With the financial worldand whether the market for cryptocurrencies , the same technology behind the phenomenon is being used to tap other familiar cultural obsessions: collectibles. And cats. Lots and lots of adorable cats.
CryptoKitties is an electronic game from Canadian firm Axiom Zen, where people can electronically buy, collect and trade cartoon cats. Purchases are made using ether, an emerging tool for online payment, via the Ethereum online marketplace. Each kitty has its own unique electronic DNA, according to an Axios Zen video explaining how the game works. What's more, kitties can be "bred," just like real cats, resulting in new kittens with unique codes.
Indeed, the way these digital felines evolve are a, the technology underlying bitcoin and other cryptocurrencies, to those who just don't get its lure.
"Typically, when people who are excited about the blockchain talk about a blockchain, they talk about data sovereignty, trustlessness, rules without rulers -- all sorts of things that make no sense to anybody and also don't solve problems that people know they have," Mack Flavelle of parent company Axiom Zen said in an interview. "All of those are great, big and important ideas. And they are millions of miles away from what people know in day-to-day life. Whereas if you can say, 'Hey you can own, you can collect, you can breed these adorable little kitties, that falls into a normal interest sphere."
"So it makes tangible some of these concepts that are big and strange around distributed ownership that are otherwise impenetrable," he added.
Flavelle, whose title at Axiom Zen is "instigator," said the game also brings back a concept of ownership and scarcity that's been lost in the electronic age.
Sound like the makings of a fad akin to Beanie Babies or Cabbage Patch dolls? Maybe. But Flavelle thinks Cryptokitties will have more staying power than other collectible toys because consumers themselves are in control and can make their own unique kitties, rather than waiting for a company to produce new ones.
CryptoKittes are less like securities than some other blockchain instruments in part because "you can and actually do take delivery of your CryptoKitty," Peter Van Valkenburgh, director of research at the non-profit firm Coin Center in Washington, explained in a blog post earlier this month. "You don't have to keep them in your bathtub. You don't have to rely on the CryptoKitty team to take care of your cats or breed them for you, the cats don't eat and 'breeding' is just an ethereal transaction that you (and only you) can make by using any free and compatible Ethereum software client."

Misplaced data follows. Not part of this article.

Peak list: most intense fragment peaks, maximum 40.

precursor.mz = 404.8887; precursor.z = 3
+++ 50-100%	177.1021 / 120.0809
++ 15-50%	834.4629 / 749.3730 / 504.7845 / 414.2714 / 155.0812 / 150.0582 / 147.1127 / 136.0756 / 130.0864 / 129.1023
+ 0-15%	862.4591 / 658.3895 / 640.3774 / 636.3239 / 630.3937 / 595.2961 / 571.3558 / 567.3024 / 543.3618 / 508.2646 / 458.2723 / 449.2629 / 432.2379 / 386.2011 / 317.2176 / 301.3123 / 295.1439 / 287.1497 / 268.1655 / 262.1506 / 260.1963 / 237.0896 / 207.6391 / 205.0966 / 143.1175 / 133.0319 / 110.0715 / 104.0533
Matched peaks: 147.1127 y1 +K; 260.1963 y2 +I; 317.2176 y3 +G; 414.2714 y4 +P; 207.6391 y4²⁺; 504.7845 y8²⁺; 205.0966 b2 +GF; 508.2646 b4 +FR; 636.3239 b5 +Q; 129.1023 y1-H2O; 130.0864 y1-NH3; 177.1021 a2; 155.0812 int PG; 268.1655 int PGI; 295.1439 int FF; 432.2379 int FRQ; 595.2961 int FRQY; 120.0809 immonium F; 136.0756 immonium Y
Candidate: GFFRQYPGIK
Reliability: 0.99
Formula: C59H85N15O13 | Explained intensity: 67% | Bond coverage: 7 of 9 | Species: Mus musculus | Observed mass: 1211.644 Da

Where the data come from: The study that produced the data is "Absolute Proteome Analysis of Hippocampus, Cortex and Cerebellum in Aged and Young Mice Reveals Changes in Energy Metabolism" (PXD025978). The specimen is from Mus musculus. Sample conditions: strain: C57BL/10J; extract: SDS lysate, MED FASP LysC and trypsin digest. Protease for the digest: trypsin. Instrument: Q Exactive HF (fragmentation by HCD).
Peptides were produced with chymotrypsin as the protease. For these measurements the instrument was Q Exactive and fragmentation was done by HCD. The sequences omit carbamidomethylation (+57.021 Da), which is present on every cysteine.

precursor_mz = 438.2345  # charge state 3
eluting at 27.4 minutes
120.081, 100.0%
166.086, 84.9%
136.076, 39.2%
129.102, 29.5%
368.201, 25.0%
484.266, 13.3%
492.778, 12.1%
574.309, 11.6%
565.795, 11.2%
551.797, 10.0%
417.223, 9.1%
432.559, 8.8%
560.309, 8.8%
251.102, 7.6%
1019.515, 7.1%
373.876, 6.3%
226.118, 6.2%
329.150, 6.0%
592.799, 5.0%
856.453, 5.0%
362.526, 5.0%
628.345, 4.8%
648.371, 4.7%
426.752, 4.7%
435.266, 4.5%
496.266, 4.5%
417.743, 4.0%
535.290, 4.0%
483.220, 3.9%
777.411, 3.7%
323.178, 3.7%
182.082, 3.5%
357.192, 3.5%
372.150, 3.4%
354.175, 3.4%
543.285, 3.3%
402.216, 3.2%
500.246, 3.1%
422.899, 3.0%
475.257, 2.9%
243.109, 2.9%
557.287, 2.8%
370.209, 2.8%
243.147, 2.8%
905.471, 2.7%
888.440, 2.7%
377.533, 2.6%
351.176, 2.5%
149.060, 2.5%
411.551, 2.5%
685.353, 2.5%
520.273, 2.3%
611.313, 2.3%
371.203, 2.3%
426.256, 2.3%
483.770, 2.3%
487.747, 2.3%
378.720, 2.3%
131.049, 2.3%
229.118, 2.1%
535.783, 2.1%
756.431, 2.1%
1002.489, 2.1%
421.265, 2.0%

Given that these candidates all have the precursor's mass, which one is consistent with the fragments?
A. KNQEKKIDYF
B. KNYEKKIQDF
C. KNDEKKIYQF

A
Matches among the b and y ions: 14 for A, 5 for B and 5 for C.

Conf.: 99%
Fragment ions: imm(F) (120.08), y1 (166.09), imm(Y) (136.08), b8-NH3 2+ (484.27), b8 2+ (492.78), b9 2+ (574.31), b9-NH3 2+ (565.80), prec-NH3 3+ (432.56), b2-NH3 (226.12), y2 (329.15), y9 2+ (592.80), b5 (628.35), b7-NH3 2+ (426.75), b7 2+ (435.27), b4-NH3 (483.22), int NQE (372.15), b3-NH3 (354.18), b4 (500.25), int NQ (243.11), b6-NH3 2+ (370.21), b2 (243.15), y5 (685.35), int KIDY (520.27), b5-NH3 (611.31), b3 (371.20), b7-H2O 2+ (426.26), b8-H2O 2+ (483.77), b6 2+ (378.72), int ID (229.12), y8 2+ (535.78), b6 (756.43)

So why cats?
"I had the idea that if you are going to build consumer interest products, you should not explain why you are using cats. You should explain why you are not using cats -- that it is opt out, not opt in, " Flavelle said. "And so my first sense was that we should bring those to the blockchain as well. I think the results have generally spoken for themselves."
There's no standard CryptoKitty price. Rather, users set their own starting price when they sell a cat, and the price falls until the auction ends or until the kitty is bought by another user, according to CryptoKitty's website. The company releases a new "Gen 0," or generation zero, CryptoKitty every 15 minutes. A Gen 0 kitty price is determined by the average price of the last five cats sold plus 50 percent, according to the company.
Ethereum's price hit an all-time high this week after it increased its transaction speed, according to CoinTelegraph.
Within days of the game's debut in November, more than $1 million changed hands buying and selling the virtual cats, according to Techcrunch. As of Wednesday, consumers had purchased more than 160,000 unique kittens worth a combined $17 million, according tp CryptoKitties Sales, a website that follows transactions. Total sales topped 1.7 million, with the average sale price of $82.71 each and a median sales price of $14.87.
The priciest kitty sold to date went for more than $110,000 on Dec. 6, and now has a listed value of nearly $215,000, according to the CryptoKitties Sales.
Other signs point to CryptoKItties' growing popularity. The game slowed trading on the Ethereum network, at one point accounting for 11 percent of traffic. According to The Verge, one man made more money trading kitties than in his IRA during a booming stock market.
That prompted Axiom Zen co-founder Roham Gharegozlou to tweet a note of caution advising users not to use the game as a financial instrument, like bitcoin.
"This is not an investment -- this is a game, this is a game, this is a game," Flavelle said. "There's no other way to say this -- this is a game. It is a game in which some people have managed to have some interesting returns early on, and for them I'm very happy, but that is not the point, that is not why we built it. There is a dramatic emphasis on the alt-coin nature of this, and that is an incredibly false dichotomy."
CryptoKitties isn't the only game capitalizing on the power of blockchain. Its success has boosted interest in similar games, including CryptoPuppies, CryptoPets and even CryptoPunks, according to a recent report from CoinDesk, which follows the industry.
Meanwhile, investor interest in companies specializing in crypto products and services is on the rise, even as companies in the sector turn to Initial Coin Offerings to raise money. This year alone, venture capital firms have poured more than $1 billion into cryptocurrrency and blockchain-related startups, notes PitchBook, which tracks venture capital.